Just when the failed policy ensemble called ‘good governance’ had run through its course nationally both under the NDA and the UPA, Mr Nitish Kumar’s NDA government in Bihar breathed new life into it. Seven years into sushasan, there are gaping holes in this faith based lore.
Barmeshwar Mukhiya, the self-proclaimed chief of Ranvir Sena, is a free man now. How does it reconcile with the rhetoric of Nitish Kumar? This post analyses the class-caste basis of Nitish-led coalition and attempts to reach an answer.
The Bihar assembly election results have to be seen in Nitish Kumar’s careful moblilization of several caste groups and formation of a coalition of ‘extremes’. Added to the above mobilization, have been his attempts in initiating some welfare schemes in the state. The result needs to be seen in terms of these two broad factors and any attempt to ‘disproportionally’ ascertain the importance of the second factor over the first is to miss the history of politics in the state of Bihar over the years.
A blog post on the perception of good governance and "anti-crime" NDA government led by Nitish Kumar in Bihar
A district and sessions court in Patna has finally pronounced a verdict in the infamous Laxmanpur- Bathe carnage almost thirteen years after 58 Dalits (including 27 women and 10 children) were brutally killed by the Ranvir Sena (the now-almost-defunct caste army belonging to Bhumihar landlords) on December 1, 1997. While giving death sentence for 16 convicts and life imprisonment and Rs. 50,000 fine for 10 others, the court also noted that the massacre was a ‘stigma on civil society and rarest of rare cases of brutality’.
''Bihar is often viewed as a lost battle in policy as well as academia. In a quite real manner, Bihar tends to become the Indian Sudan which sells attractively in the media-market, where the feudal-bourgeois classes can overcome their guilt-conscience and get back to their business. However, none of these methods are a remedy for the state of Bihar which actually needs more politics: democratic and progressive politics. Only a political movement aimed at transcendence from the current form of social and economic organisation can save Bihar. Anything less is likely to be a failure.''-argues Awanish Kumar in EPW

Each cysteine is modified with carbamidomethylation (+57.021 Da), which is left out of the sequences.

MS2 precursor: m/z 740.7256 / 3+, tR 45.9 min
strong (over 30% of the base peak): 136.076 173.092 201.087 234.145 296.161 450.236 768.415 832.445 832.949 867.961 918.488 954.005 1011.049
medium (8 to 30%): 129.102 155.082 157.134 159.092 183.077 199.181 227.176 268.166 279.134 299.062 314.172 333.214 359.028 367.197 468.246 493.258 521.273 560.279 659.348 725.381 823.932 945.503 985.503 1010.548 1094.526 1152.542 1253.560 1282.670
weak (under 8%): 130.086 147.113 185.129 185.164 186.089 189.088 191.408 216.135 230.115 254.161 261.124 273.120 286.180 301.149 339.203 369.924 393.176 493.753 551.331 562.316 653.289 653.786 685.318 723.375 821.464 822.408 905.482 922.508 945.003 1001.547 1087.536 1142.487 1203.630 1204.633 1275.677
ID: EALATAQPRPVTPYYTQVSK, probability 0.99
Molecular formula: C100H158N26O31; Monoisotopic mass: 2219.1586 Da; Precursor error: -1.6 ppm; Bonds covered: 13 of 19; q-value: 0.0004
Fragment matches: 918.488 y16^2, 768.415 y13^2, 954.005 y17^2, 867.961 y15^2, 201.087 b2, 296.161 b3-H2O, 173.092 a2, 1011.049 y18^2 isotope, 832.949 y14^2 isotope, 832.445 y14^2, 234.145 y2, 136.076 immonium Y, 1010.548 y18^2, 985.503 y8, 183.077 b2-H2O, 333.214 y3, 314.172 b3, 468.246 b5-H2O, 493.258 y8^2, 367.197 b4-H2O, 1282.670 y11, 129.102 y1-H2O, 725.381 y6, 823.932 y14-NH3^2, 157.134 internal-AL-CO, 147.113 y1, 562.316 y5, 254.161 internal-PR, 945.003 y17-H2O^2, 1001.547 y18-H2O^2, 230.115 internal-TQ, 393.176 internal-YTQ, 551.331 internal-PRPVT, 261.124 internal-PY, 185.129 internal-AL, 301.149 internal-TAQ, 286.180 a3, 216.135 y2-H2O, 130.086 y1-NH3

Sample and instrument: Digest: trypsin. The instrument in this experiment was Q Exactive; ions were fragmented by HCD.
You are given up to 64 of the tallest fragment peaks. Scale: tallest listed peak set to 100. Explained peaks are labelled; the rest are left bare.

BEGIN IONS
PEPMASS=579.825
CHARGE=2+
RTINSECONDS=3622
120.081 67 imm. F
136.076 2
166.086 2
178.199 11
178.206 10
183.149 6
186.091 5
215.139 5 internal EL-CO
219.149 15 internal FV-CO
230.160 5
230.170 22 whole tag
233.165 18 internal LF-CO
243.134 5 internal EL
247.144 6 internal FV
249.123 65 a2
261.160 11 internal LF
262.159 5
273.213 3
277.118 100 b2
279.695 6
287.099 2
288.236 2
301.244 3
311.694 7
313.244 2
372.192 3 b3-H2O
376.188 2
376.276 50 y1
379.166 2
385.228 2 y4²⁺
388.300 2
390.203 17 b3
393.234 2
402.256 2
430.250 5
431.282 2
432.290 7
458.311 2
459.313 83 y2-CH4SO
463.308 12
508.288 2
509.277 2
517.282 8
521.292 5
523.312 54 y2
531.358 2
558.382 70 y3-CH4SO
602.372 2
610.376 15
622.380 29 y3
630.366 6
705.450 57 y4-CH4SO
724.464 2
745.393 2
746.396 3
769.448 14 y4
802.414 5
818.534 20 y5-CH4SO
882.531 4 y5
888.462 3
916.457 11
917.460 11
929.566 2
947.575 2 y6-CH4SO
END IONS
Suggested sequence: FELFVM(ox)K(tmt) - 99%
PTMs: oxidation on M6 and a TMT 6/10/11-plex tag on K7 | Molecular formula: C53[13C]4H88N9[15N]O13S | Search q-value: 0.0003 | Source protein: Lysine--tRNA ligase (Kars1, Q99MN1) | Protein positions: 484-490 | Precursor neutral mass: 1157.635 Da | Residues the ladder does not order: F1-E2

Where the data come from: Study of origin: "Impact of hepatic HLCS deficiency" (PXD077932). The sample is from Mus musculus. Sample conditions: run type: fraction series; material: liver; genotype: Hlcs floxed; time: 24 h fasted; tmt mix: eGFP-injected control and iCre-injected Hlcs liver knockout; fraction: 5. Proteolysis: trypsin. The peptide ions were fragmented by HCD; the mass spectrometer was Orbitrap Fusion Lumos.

Poor material conditions, the shifts in national politics and a common agenda against neoliberalism result in the formation of a new United Left Bloc featuring the three largest communist parties in Bihar. The dichotomy between the “social justice” agenda and the economic struggle has blurred in a conjuncture in which the electoral battle and the political struggles of the three left parties have finally found a meeting point to cement the material basis of the ULB in Bihar – a scenario that had been impossible less than four years ago.-Argues Chirashree Dasgupta in an article in EPW,March 7, 2009
Floods are a perennial problem in Bihar. The very same water source that acts as the life-blood for the agriculture-dependent population in the state, turns into an avalanche of death and misery every year. And every year, as this natural disaster strikes, it evokes temporary attention to the plight of the victims and soon to be forgotten government commissions and helicopter visits by the bourgeois polity. But once the shock value of the images fades away, all is forgotten even if misery is compounded and the people are made to brace up for the next year's natural fury. Such is the case of floods in Bihar. The Kosi river- a dynamic, sediment carrying water body is particularly driven to course-changes and therefore to put paid any plans to tame the river (through the embankment strategy that has been adopted for years). That the fact that this river originates across national borders in Nepal makes the problem even more complicated. Four experts - whose intros are provided in the post- with substantial understanding of the problem through different forms of expertise weigh on the Kosi tragedy and the perennial woes of river management and floods. They even venture to offer solutions. Pragoti hosts the links to these articles published in the Economic and Political Weekly.
An emancipatory politics cannot liberate unless it confronts the patriarchy within.